Not sure if you watch the evening news. I tend to tune in most nights. Kind of set my clock by world news’ broadcasts. There’s TV before Brian Williams, and then TV after he’s done his schpeel. My internal clock probably kicks into overdrive thinking “okay, now I’ve only got 5 or 6 hours” to accomplish what wasn’t done during the rest of the 18 or 19 hours, well maybe 12 or 13 hours, allowing for the time I was still in bed.
Now that you know which anchor I favor, I wondered who yours might be? Or have you no preferences? I’ll tell you my reasons for faithfully tuning in to hear Brian Williams recap the news of the day. First and foremost, he reminds me of Peter Jennings, former anchor of ABC’s evening news. Yes, Williams rode the coattails of Jennings in gaining my viewership after the more seasoned newsman died of lung cancer.
Jennings was attractive, with a winning smile. He was easier on the eyes than Tom Brokaw and the other famous anchor whose name escapes me. I was just drawn to whiling away the news hour with Jennings. But the moment which locked in my devotion was his coverage of the hijacking of a TWA flight in the 80’s or 90’s. At the time I was working for the airline. Needless to say, we employees were never far from the television set, at work and at home.
For me, Jennings came to represent the Walter Cronkite of my adult years. I felt comforted knowing that Jennings was there guiding us through the ups and downs of national and global affairs. If he looked alright; I felt alright. So it was with sadness that I learned of his passing, as if he’d been a distant relative.
When Charlie Gibson assumed the vacant seat as evening anchor, I stayed tune. He was different, but likeable nonetheless. Gibson felt like a big brother to whom I could turn, knowing he always had my back. There was no celebrity aura about him. He seemed what he was: A husband, a father, in a highly visible job, trying to put the best spin on life, even when the news didn’t warrant it. So when he announced his retirement, I was again a little dazed.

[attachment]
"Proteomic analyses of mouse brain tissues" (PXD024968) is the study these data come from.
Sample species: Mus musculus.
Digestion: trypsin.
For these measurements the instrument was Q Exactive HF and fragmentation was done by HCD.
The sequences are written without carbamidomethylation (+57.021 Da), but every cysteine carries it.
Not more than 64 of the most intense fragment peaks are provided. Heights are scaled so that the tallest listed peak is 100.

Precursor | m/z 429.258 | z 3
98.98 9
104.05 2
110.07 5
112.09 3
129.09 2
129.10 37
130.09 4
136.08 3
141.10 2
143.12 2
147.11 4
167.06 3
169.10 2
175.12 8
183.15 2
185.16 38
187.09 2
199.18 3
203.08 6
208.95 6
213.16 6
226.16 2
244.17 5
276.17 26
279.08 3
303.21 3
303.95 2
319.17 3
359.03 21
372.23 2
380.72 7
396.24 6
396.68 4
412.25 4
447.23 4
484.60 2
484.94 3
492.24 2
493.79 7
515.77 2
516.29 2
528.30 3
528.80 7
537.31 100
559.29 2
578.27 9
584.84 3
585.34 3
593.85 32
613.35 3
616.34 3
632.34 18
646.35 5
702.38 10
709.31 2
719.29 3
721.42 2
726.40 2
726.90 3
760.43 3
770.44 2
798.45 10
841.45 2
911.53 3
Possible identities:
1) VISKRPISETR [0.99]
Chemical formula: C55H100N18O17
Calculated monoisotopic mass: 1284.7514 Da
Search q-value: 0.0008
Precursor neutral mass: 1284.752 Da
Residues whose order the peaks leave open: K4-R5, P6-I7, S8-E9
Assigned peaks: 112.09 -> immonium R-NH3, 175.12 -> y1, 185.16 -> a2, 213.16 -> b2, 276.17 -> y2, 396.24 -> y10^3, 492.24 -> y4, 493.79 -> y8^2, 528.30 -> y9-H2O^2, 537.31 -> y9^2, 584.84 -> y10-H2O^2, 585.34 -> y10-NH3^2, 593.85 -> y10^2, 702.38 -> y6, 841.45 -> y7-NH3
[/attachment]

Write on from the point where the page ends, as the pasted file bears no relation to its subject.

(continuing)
Not a huge fan of Diane Sawyer‘s, although that wasn’t always the case, and unfamiliar with Katie Couric, I started watching Brian Williams. The more I saw of him, the more reminiscent he was of Peter Jennings, a younger version, still a little “green” by comparison, from what I remembered of the former anchor. But time aged Williams in appearance and delivery. I found him more and more trustworthy as the years have passed. I now look to him, as I once did to Jennings and Gibson. But since I’ve also aged, where I used to look up to Jennings as a Cronkite, Gibson as a brother, I have a warm spot for Williams as a mother does for a son, or an aunt has for a favorite nephew.
What turned me away from Diane Sawyer? Many of you know that I’m an admirer of Michael Jackson as a phenomenal entertainer. I also believed in his ill-fated marriage to Lisa Marie Presley. While a short-lived, rocky relationship of 2 mega-famous individuals, I subscribe to their having truly cared for one another. Having watched Sawyer’s interview of the couple during their marriage, and then of Lisa Marie after their divorce, I felt the anchor’s demeanor very condescending. She treated both like children, with brow constantly furrowed and lips curled into a near snarl, Sawyer seemed to badger them about their answers. Other than living their own lives, I didn’t think either deserved the treatment they received.
I never really took note of Katie Couric. Actually I preferred ABC’s Good Morning America with Charlie Gibson and Diane Sawyer, until the latter’s aforementioned interview. As with the rest of the country, Couric got my attention when she asked Sarah Palin what kind of literary material she read. Watching that interview play non-stop throughout much of the presidential campaign, had me noticing the anchor more and more.
Since Couric and Williams broadcast the evening news back-to-back, not simultaneously, I now watch both if I’m able. As I observed Couric’s handling of disastrous news, like the mid-east uprisings, and the earthquakes in Haiti and Japan, I found her serious, yet compassionate and calm. By contrast I found Sawyer’s presentations agitated and discomforting. Her facial expressions always seem to register acrimony. I don’t get that from Couric or Williams, nor did I get the same feeling from Cronkite or Jennings.
Well, there you have it. I’m sure we all have reasons for watching whomever it is we watch. I’m a people-person, so I tend to focus upon the connection I have with people, as to whether I put my faith and trust in them. I’ve been meaning to voice my opinion about Jennings and Williams for some time. So now I can cross this off my lengthy “to do” list.